Persimmon help

I got some persimmon scion from a fella in Indiana.

6 kinds. 4 are east. Juhl, Morris burton, f25, and f26

But also L94a and 425-29. Can anyone provide a link or alternate name??? Google gives nothing

When I asked fella about it he just same they were claypool designations…

1 Like

Try i94a in your search. If memory serves me i94 is called Valeene Beauty an offspring of Early Golden and maybe Lena and i94a is an offspring of i94. Hope that helps a little.


I think you are right on with the “i”. Thanks!


1 Like

You’re welcome, just happened to be one I researched. Got i94a & Morris Burton Scions from Indiana too, small world.

For those of you who enjoy history, I came across this newspaper article from Oct. 1955 regarding the winning fruit at that year´s Persimmon Festival – the ¨Lena¨ aka ¨Mitchellena¨, the seed parent to Claypool´s I-94 (later named ¨Valeene Beauty¨ by Don Compton).

The fruit was entered by Delbert Slaughter (1899-1970) and named in honor of his wife, Lena Stevens Slaughter (1901-1996). An article later that December reports that he was considering changing the name from Lena to Mitchellena to honor both the local and his wife together.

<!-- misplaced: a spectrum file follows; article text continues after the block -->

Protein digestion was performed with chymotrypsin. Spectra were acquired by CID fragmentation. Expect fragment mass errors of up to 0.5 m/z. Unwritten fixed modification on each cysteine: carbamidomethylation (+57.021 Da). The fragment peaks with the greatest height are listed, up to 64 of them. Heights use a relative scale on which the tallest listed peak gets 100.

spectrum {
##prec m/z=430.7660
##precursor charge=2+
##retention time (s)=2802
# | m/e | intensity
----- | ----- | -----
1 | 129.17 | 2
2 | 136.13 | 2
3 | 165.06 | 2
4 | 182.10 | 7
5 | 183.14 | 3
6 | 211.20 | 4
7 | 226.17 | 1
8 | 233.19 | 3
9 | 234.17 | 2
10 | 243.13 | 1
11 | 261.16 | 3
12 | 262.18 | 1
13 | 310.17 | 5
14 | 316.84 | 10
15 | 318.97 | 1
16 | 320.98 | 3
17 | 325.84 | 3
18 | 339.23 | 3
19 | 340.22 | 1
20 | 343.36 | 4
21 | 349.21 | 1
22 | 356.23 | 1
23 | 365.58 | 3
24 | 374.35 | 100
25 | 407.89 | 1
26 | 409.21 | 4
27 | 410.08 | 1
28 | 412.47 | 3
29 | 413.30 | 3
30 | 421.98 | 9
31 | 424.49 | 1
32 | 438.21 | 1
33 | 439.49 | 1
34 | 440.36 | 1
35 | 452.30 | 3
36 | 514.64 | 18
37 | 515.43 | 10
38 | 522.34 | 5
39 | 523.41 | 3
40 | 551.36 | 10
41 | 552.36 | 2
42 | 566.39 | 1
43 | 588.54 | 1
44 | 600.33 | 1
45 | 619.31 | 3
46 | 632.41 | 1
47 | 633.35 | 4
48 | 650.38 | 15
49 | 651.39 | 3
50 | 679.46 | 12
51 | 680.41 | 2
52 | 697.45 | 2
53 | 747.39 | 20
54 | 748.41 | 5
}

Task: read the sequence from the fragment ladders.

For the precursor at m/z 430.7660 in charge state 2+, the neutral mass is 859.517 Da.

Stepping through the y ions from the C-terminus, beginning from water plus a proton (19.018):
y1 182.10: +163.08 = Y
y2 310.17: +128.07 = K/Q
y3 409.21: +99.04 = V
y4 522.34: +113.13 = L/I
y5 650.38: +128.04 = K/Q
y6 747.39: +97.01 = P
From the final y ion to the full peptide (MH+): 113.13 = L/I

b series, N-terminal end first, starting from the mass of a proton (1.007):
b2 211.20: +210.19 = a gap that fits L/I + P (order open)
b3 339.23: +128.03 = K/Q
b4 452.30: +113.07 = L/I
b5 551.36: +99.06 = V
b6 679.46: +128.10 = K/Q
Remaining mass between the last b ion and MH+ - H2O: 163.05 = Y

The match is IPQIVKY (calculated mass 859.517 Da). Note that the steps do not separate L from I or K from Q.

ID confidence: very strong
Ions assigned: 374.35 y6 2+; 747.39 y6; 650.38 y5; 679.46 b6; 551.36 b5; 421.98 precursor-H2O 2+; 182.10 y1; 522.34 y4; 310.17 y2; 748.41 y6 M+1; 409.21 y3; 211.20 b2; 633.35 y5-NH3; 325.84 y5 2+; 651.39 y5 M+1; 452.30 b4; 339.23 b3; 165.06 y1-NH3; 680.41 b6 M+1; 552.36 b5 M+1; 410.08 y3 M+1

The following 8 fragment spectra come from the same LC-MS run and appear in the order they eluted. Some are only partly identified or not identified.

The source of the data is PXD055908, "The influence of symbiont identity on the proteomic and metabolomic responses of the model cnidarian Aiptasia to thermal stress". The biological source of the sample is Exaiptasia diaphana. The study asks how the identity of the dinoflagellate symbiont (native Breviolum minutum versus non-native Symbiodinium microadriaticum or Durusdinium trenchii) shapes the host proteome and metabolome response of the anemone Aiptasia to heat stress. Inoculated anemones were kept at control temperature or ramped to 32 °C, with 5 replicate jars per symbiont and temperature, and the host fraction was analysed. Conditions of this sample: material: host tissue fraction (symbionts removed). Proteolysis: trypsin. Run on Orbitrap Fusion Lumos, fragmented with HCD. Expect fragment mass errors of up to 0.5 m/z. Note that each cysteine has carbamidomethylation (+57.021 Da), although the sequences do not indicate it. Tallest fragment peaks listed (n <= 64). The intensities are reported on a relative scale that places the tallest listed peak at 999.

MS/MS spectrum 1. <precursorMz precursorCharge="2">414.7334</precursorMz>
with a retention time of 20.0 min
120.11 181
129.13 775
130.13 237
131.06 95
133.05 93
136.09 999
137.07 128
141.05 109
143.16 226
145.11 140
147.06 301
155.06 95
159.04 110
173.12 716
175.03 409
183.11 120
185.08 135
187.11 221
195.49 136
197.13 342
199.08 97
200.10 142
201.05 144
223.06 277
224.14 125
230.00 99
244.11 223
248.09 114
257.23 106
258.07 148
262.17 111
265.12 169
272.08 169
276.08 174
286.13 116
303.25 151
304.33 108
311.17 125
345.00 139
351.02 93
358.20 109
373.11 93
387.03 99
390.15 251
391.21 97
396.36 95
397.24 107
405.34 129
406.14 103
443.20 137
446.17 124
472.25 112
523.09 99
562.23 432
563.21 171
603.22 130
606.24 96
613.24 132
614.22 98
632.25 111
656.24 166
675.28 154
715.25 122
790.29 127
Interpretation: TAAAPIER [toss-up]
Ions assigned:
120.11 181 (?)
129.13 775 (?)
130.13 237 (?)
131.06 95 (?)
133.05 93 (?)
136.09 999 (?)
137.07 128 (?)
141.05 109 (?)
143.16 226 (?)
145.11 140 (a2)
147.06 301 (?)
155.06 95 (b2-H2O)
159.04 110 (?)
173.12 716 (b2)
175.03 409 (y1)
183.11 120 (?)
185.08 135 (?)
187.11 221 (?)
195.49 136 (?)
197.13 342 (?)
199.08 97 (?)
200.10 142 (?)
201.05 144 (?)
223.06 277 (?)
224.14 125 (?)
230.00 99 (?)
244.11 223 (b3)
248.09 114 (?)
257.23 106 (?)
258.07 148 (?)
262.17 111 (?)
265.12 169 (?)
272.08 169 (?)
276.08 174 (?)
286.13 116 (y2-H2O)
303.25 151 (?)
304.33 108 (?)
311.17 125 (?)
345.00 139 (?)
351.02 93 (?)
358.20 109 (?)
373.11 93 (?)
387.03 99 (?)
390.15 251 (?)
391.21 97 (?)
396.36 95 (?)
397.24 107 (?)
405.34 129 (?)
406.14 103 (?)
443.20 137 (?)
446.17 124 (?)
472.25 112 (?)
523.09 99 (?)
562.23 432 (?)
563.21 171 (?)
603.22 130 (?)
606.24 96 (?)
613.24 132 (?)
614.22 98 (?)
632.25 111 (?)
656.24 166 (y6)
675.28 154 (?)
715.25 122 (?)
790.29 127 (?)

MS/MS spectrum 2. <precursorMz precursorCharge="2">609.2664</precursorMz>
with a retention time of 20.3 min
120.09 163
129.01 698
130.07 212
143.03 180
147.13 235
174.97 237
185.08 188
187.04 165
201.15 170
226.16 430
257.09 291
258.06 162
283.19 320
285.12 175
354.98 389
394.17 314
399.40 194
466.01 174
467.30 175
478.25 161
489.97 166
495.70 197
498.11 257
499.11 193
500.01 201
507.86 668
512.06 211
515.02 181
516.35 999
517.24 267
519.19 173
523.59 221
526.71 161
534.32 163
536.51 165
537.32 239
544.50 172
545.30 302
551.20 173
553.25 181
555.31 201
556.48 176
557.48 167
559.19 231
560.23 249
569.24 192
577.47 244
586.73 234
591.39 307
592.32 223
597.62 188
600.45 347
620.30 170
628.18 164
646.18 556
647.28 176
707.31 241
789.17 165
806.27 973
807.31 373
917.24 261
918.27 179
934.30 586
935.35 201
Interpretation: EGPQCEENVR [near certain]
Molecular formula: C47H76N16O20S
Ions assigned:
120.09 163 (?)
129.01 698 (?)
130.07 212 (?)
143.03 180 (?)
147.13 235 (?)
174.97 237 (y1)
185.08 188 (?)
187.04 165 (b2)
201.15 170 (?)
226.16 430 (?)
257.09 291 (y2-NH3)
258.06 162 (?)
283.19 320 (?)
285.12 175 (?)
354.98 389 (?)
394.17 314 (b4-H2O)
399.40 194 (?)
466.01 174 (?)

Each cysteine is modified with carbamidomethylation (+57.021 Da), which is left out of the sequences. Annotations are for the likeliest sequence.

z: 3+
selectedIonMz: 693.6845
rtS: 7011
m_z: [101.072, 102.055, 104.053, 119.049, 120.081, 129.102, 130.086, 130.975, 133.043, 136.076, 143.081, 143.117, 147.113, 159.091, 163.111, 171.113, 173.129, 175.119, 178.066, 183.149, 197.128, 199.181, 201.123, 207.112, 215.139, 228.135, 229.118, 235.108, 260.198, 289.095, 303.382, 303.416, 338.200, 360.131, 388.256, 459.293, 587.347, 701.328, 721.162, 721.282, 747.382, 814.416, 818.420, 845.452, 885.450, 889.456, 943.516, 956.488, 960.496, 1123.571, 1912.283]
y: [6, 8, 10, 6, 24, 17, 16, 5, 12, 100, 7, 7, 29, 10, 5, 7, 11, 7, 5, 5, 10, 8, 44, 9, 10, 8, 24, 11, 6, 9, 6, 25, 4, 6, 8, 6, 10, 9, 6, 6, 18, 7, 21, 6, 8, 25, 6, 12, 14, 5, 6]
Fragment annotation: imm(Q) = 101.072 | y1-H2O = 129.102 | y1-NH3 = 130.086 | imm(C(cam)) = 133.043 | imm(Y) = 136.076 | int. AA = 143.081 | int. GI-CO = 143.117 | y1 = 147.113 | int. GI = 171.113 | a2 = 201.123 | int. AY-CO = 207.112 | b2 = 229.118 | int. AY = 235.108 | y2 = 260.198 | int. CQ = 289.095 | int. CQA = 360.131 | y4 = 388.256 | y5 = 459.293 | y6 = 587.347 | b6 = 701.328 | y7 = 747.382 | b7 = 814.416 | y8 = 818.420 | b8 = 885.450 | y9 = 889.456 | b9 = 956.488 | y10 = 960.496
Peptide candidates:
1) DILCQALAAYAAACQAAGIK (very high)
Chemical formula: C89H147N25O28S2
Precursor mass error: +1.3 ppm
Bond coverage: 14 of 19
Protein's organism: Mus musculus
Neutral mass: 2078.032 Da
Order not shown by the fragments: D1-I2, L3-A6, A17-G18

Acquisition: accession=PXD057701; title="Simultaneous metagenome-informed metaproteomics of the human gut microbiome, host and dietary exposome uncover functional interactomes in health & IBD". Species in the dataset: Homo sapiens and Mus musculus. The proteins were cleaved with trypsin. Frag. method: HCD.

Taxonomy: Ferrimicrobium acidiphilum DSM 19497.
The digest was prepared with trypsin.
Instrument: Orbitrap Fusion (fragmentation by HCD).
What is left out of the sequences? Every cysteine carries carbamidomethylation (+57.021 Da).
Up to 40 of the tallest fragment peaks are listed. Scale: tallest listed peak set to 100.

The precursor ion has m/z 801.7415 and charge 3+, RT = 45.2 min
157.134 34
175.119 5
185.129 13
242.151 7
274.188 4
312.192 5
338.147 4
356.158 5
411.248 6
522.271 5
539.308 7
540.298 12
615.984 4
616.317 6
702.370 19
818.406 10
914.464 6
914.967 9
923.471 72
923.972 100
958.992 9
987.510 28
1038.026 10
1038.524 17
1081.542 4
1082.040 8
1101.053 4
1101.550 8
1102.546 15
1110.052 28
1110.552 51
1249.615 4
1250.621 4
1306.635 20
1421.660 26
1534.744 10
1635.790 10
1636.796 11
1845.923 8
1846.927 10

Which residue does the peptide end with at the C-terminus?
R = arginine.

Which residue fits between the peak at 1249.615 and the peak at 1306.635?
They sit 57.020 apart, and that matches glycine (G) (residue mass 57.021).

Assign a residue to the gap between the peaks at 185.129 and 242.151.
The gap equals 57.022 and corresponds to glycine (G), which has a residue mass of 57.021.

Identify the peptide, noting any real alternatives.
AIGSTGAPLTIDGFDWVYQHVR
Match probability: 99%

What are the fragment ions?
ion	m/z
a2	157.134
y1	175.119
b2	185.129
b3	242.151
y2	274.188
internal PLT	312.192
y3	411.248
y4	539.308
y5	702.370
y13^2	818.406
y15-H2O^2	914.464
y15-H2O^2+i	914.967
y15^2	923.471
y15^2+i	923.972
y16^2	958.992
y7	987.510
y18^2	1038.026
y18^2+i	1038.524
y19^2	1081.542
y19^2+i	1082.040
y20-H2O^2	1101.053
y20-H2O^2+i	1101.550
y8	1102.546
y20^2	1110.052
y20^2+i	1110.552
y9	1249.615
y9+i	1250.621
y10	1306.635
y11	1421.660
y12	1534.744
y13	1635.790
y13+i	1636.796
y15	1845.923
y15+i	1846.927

Does anyone have more background information on the origins of the Juhl/Yates persimmon? Or can you confirm my current understanding of it? (I love hearing the backstory of almost anything)
From old listserv posts by Jerry Lehman, I gather Juhl was a variety distributed by the Talbott Nursery in Linton, IN. It was at some point purchased by Ed Yates, who lost track of it, came across it at a later date and thought he had discovered a worthy new variety. Is anyone familiar with who or how it came to be distributed by Talbott Nursery? I see that the College of Agriculture and Life Sciences at Cornell University has a collection that includes some 1950-70 Talbott nursery catalogues, maybe a catalogue entry might give some hint of the origin.